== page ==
Ecommerce checkout example from Weekday.
E-commerce checkout best practices: Weekday

Oh, and one more thing about smart search: Always optimize it for the terms your customers use, not for your specific product names or (confusing) industry terms. 

Offer different filtering and sorting options 

When it comes to returning search results, there are two pretty bad scenarios that can ruin the party for everybody: no search results, or way too many of them.   

Featuring related searches and linking to store categories can help you fix the first issue (no matter what you do, just make sure the search never hits a dead end), while the second can be resolved by offering different filters and sorting options that make finding relevant products much easier. 

Sportamore, for example, lets customers filter products by department, category, sport, brand, size, and color. 

Ecommerce checkout example from Sportamore.
E-commerce checkout best practices: Sportamore

How to improve product pages

Detailed product pages serve multiple purposes — they are not only an important part of an optimized checkout but can also help you minimize the chances of your products being returned.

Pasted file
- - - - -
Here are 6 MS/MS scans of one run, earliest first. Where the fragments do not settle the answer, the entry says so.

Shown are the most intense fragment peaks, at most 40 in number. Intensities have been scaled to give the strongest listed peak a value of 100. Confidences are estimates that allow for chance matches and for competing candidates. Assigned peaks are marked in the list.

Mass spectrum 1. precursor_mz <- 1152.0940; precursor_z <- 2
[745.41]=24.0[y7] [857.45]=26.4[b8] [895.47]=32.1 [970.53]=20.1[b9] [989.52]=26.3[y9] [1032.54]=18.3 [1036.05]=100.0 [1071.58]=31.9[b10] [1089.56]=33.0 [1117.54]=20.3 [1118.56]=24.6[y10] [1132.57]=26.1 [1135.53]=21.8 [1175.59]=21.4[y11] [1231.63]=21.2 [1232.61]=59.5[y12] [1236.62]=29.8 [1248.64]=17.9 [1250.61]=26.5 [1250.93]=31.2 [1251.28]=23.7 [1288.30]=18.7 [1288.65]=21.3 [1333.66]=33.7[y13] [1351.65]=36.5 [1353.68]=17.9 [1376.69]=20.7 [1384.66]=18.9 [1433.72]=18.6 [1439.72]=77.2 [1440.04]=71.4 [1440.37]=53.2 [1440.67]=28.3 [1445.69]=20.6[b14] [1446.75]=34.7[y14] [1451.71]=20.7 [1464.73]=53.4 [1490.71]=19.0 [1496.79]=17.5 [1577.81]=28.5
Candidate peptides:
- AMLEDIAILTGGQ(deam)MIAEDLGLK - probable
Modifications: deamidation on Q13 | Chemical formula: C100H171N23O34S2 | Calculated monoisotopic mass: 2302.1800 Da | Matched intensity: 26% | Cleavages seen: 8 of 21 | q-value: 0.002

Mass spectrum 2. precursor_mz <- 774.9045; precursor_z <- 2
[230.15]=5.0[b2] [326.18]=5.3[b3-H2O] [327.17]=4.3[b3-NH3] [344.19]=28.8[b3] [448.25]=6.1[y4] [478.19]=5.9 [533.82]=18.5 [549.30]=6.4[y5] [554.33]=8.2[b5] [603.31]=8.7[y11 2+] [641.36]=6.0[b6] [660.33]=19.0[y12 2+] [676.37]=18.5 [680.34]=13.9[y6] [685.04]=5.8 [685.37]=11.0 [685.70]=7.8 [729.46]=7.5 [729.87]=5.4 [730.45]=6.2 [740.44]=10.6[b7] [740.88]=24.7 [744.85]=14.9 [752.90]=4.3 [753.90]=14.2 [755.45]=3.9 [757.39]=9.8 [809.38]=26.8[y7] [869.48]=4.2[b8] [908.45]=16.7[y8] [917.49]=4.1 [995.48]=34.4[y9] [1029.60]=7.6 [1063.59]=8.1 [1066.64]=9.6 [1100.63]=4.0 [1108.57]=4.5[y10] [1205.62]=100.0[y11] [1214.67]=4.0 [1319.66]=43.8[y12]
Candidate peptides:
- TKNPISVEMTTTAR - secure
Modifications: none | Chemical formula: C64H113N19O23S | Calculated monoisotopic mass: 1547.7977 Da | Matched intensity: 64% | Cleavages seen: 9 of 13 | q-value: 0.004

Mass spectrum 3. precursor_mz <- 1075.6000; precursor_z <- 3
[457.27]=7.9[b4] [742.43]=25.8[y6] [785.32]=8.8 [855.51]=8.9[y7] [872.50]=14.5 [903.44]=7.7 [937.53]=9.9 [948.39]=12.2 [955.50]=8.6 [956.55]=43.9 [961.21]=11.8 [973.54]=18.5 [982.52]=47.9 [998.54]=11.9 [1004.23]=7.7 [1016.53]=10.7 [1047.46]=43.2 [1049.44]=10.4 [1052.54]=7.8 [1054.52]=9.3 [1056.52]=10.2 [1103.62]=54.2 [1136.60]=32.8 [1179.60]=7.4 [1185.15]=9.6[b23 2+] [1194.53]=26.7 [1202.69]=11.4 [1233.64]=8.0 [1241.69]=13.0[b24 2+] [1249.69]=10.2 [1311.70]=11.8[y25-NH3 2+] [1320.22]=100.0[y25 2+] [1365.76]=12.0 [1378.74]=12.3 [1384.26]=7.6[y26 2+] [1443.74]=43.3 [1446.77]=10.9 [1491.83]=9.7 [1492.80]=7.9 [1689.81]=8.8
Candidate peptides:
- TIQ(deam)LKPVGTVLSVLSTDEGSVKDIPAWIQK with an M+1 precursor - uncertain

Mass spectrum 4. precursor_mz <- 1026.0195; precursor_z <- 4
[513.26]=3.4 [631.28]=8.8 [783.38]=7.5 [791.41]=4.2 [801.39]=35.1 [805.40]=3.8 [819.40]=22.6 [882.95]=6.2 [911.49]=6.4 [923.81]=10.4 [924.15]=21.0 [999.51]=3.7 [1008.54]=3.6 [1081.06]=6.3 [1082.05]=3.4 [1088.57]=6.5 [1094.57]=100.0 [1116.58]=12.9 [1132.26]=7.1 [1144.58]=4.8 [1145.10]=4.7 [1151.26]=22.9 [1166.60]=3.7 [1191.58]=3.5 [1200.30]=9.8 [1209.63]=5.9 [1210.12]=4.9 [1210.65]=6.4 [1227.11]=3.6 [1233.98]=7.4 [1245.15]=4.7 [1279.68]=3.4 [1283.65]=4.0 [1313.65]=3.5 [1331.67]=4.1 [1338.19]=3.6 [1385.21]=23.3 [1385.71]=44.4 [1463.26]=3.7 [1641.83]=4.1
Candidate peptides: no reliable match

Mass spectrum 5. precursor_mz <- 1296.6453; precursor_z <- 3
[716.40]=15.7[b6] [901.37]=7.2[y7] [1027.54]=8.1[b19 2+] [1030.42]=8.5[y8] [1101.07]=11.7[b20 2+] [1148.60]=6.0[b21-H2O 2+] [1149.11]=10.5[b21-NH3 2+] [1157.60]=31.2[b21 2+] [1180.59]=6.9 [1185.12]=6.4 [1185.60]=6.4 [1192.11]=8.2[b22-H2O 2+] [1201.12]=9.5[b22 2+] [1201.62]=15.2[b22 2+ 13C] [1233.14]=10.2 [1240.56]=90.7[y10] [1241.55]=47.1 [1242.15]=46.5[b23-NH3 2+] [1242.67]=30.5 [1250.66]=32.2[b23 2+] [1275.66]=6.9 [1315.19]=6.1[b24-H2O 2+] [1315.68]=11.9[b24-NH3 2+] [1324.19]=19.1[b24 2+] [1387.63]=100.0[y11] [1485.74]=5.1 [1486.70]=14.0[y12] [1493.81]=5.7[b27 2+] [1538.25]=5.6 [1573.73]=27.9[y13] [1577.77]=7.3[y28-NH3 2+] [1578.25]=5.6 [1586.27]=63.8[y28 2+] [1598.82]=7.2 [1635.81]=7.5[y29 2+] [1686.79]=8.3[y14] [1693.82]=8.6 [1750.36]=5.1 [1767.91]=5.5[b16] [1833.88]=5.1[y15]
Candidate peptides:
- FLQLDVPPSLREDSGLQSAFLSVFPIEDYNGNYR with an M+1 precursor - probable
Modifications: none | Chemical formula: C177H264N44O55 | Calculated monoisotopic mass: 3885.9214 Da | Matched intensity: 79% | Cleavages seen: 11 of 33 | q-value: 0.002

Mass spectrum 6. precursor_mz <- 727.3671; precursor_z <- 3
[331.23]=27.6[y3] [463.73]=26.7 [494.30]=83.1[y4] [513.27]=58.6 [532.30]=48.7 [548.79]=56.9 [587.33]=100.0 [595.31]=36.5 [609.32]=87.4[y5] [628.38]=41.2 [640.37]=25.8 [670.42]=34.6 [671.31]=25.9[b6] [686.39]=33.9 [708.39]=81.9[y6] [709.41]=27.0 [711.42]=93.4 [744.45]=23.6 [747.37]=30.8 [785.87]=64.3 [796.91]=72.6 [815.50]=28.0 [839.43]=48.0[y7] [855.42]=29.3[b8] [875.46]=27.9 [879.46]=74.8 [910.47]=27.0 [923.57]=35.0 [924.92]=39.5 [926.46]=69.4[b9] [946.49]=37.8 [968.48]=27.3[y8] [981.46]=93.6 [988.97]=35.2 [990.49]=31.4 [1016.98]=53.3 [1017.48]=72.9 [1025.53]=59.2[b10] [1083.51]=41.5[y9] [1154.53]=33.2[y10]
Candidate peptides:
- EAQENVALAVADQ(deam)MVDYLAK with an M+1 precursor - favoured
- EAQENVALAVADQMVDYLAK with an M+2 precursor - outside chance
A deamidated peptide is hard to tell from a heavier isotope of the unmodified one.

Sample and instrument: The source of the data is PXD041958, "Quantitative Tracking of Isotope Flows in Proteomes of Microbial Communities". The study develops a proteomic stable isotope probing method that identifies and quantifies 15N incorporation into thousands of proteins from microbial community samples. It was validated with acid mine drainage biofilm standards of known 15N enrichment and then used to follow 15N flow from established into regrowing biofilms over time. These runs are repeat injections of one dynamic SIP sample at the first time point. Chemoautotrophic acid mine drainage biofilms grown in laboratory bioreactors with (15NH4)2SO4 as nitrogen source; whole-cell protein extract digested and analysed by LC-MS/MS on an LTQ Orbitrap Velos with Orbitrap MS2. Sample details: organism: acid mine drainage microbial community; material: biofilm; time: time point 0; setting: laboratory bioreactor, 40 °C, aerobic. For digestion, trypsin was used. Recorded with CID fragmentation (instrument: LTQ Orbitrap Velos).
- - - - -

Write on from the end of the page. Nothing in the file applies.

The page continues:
To optimize your product detail page, consider the following tips: 

  • Include high-quality images that show every product from a variety of angles and help customers grasp its scale 
  • Allow users to zoom in on the images
  • Show the products “in use” (e.g. worn by a model, featured in a video) 
  • Provide exact measurements
  • Write a detailed description that explains the purpose of the product and how to use it
  • Highlight customer reviews and photos
  • Share more details about the materials and components (and how to take care of them). Hint: Use drop-down tabs, overlay boxes, content on hover, and ‘Further reading’ options - this way you won’t crowd the product page with too much information